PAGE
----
Sri Lanka leftist parties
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During the Donoughmore period of political experimentation (1931–48), several Sri Lanka leftist parties were formed in British colonial Ceylon. Unlike most other Sri Lankan parties, these leftist parties were noncommunal in membership.
Working-class activism, especially trade unionism, became an important political factor during the sustained economic slump between the world wars.
The leftist parties represented the numerically small urban working class and the larger rural working class concentrated in the plantations and mines. Partly because these parties operated through the medium of trade unionism, they lacked the wider mass appeal needed at the national level to provide an effective extra-parliamentary challenge to the central government. Nonetheless, because the leftists occasionally formed temporary political coalitions before national elections, they posed more than just a mere "parliamentary nuisance factor." In 1953 it was the left who summoned the 'Hartal' of 1953 which led to the resignation of the Prime minister, Dudley Senanayake.
Marxist oriented parties
They grew out of the Youth League movement, the struggle to get funds for Sri Lankan ex-servicemen, volunteer work during the Malaria Epidemic and the anti-colonial struggle of the 1930s, which culminated in the call for full independence (eschewed by D.S. Senanayake and others of the elite). All three were divided on both ideological and personal grounds. The Soviet Union's expulsion of Leon Trotsky from the Communist Party after Lenin's death in 1924 exacerbated these differences, dividing the Communists into Trotskyists and Stalinists.
Lanka Sama Samaja Party—LSSP
The Lanka Sama Samaja Party−LSSP, formed in 1935 and the oldest of the Sri Lankan Marxist parties, indeed of all existing Sri Lankan parties, took a stance independent of the Soviet Union, becoming affiliated with the Trotskyist Fourth International, which was a rival of the Comintern. Its two representatives in the State Council, Philip Gunawardena and Dr N.M. Perera, were a thorn in the side of the British colonial administration.
Most LSSP leaders were arrested during World War II for their opposition to what they considered to be an "imperialist war." However, they managed to escape and the LSSP's underground work continued throughout the war. The party's propaganda was a vital element in the mutiny of the Ceylon Garrison Artillery on the Cocos Islands in 1942. It was the main opposition party after the general elections of 1936, 1947 and 1956, the second largest party in Parliament after the general elections of 1947, 1956 and 1970.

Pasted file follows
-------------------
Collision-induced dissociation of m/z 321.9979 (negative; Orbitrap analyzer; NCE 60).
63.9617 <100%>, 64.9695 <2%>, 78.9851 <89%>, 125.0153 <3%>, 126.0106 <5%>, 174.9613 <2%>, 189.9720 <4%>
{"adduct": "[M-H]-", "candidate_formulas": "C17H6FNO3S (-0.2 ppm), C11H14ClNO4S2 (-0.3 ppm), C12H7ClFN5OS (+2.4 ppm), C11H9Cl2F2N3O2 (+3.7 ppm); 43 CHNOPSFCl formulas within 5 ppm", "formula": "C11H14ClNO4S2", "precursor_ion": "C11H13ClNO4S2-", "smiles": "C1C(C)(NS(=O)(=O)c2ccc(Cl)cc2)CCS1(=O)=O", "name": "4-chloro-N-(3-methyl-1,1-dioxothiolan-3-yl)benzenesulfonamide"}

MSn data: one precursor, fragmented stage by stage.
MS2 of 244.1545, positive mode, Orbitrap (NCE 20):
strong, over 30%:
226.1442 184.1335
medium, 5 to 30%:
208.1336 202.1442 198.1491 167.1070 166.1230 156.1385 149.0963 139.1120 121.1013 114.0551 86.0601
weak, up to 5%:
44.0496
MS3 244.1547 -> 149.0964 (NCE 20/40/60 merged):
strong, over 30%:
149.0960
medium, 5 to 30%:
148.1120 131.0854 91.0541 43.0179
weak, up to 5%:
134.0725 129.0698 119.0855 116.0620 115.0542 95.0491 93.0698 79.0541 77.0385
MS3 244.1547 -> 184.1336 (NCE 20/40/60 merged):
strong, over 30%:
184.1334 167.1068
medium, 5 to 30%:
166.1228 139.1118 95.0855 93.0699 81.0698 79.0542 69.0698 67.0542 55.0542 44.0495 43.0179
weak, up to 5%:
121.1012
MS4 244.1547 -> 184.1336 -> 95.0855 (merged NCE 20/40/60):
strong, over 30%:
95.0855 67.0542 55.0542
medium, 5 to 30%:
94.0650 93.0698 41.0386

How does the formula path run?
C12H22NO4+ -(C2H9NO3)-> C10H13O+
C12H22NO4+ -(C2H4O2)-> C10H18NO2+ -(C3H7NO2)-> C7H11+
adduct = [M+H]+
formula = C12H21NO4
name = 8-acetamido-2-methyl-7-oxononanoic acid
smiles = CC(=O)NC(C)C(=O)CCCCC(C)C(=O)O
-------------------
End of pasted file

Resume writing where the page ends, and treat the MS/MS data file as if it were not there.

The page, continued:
Although in more recent years, the LSSP has been considered a politically spent force, gaining, for example less than 1% of the vote in the 1982 presidential elections, it has nevertheless been touted as the world's only successful Trotskyist party. This was because it participated in Government and because it has played a role far larger than its electoral success would suggest, having been ideologically hegemonic in the period 1936-1977. The 1972 Republican Constitution was drafted by Dr Colvin R. de Silva, an LSSP Minister and the country's leading lawyer.
The Bolshevik-Leninist Party was formed in 1945 as a breakaway group of the LSSP, which reunited with its parent in 1950.
Communist Party of Sri Lanka−CPSL
The Communist Party of Sri Lanka−CPSL, which began as a Stalinist faction of the LSSP that was later expelled, formed its own party in 1943, remaining faithful to the dictates of the Communist Party of the Soviet Union.
The Socialist Party of Sri Lanka
The Socialist Party of Sri Lanka is the first left-wing party in Sri Lanka to nominate a female presidential candidate. Dr. Ajantha Perera, an environmental scientist, who has over 30 years of experience advising multiple Ministries in Sri Lanka and Fiji, will be contesting in the Presidential elections of December 2019. Dr. Ajantha Perera is also the first female Presidential candidate of Sri Lanka this millenium (since 1999).
- "ජනාධිපතිවරණයට ඉදිරිපත්වන කාන්තාව". 2019-08-28. Retrieved 2019-08-29.